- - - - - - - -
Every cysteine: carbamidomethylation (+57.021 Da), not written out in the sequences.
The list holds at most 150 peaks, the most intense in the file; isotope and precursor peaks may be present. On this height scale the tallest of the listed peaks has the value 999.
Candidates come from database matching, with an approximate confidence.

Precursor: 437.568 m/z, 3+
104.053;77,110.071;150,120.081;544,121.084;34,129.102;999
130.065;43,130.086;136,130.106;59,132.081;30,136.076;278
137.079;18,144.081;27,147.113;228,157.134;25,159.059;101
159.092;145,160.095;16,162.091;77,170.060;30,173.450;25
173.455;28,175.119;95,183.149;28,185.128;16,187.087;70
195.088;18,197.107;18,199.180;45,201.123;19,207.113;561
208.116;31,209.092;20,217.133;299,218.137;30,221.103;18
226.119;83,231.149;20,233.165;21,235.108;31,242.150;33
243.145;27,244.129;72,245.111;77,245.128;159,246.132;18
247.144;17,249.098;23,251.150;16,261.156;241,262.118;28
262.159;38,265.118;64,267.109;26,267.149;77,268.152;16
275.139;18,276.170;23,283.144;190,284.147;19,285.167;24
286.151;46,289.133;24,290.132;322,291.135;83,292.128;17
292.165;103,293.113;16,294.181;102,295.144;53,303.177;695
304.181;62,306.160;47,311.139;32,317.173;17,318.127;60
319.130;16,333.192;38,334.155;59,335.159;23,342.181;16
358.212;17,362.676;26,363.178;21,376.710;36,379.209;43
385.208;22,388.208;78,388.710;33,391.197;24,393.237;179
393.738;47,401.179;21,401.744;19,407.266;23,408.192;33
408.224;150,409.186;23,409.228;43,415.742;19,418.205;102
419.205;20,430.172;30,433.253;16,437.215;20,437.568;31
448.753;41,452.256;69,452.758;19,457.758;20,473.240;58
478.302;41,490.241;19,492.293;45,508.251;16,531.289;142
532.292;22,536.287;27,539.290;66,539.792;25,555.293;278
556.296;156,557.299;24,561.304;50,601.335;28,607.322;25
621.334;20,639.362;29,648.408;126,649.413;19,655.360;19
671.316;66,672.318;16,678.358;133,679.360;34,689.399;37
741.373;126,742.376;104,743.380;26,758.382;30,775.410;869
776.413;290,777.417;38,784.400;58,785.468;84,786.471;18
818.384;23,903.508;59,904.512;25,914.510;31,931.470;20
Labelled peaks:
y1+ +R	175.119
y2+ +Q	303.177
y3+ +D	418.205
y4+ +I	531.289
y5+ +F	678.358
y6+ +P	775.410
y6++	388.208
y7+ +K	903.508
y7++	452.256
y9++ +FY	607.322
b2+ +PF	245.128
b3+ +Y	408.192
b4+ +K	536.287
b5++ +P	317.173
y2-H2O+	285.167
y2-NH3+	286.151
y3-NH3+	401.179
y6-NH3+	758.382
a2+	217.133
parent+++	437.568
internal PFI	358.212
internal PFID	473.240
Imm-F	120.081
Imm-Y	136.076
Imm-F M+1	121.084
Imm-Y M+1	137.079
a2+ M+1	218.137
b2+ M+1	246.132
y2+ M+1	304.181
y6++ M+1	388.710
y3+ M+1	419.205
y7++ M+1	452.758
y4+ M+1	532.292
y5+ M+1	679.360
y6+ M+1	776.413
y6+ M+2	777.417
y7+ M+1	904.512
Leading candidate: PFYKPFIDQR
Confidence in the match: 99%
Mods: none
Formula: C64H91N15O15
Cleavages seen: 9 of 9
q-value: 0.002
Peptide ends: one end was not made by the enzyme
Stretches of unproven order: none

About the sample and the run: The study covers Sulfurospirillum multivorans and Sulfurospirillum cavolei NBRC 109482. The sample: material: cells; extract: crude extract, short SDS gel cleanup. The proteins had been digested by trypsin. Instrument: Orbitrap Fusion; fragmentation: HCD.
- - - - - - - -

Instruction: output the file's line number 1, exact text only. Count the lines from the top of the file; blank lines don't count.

Every cysteine: carbamidomethylation (+57.021 Da), not written out in the sequences.